12. Social network analysis relies extensively on graphs to represent social structure.

      I'd like to know more about the rules that govern how to create these figures shown above. I intuit the meaning of centrality and connectedness, but I'd like to know more about why specific locations of actors, and distances between actors, are chosen.

    13. single relationship among actors: friendship, support, advice, and the like

      An interesting relationship for my research is L1 (first language). Most EL students drift towards students that share their L1 and a similar cultural heritage. However, it is always interesting to see Somali students in class using commands in Spanish during class!

    14. sociometry

      This has come up a couple times now with no definition (that I've seen), so I looked it up on dictionary.com: the measurement of attitudes of social acceptance or rejection through expressed preferences among members of a social grouping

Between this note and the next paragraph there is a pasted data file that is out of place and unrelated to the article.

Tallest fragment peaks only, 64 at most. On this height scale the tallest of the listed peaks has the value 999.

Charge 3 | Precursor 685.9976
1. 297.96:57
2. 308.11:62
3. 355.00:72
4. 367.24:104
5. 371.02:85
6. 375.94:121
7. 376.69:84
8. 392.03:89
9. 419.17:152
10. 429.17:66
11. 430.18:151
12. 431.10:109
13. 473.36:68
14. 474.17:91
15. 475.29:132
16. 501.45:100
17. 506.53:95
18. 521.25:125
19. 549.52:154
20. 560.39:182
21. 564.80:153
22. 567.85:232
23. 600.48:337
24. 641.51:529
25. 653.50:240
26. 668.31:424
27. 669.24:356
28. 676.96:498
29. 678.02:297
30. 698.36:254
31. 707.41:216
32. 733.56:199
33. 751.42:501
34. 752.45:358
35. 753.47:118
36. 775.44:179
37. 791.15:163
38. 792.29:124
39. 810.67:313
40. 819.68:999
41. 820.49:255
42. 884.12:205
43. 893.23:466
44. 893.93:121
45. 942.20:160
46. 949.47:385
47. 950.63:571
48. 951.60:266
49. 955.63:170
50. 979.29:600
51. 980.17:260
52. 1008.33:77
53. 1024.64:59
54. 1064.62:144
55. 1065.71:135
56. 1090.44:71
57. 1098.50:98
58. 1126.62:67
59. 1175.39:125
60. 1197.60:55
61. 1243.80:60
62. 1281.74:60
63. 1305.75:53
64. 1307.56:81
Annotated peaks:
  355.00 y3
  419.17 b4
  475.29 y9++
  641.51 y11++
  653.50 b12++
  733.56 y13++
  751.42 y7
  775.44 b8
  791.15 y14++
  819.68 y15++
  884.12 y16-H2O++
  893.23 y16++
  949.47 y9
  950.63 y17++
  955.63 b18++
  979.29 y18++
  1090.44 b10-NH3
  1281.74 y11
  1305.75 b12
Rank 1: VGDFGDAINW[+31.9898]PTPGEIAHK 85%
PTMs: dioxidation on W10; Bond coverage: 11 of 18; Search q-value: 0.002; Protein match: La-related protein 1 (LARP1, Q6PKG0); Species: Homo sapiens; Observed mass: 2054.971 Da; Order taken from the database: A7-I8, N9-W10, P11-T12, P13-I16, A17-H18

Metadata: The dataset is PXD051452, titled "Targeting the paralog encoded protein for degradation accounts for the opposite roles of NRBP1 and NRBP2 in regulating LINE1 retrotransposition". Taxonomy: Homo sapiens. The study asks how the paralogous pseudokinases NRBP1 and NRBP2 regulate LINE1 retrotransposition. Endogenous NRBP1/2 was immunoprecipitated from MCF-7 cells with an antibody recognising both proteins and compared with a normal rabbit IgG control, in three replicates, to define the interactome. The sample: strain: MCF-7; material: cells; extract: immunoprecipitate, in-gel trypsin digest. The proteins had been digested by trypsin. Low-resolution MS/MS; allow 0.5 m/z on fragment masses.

1. Examining 36 classes in two schools over the course of 1 year, McFarland's analysis, which includes a number of student-level social network measures, reveals that students’ background characteristics only partly influence students’ decision to defy

      Great example of SNA at work.

    2. relational thinking

      I think this will occur a lot in SNA

    3. nductive modeling strategies

      This is a really great SNA term/phrase. Generating big ideas from small observations is a nice description of SNA. It reminds me of the grounded theory approach in qualitative research.

    4. social network analysis is the area of diffusion, particularly how innovations spread through and across organizations such as schools.

      I am very interested in studying the diffusion of knowledge from mentors to mentees as well as between peers in an astronomy related forum

    5. Diffusion

      I really appreciate how the term diffusion is used in SNA to describe the natural spread of knowledge through a network.

    6. For example, social network analysis and its underpinnings in relational realism have helped reframe teaching and learning by focusing attention on the role of trust (Bryk & Schneider, 2002), relations among teachers (Coburn & Russell, 2008), and the relationship between social capital and student outcomes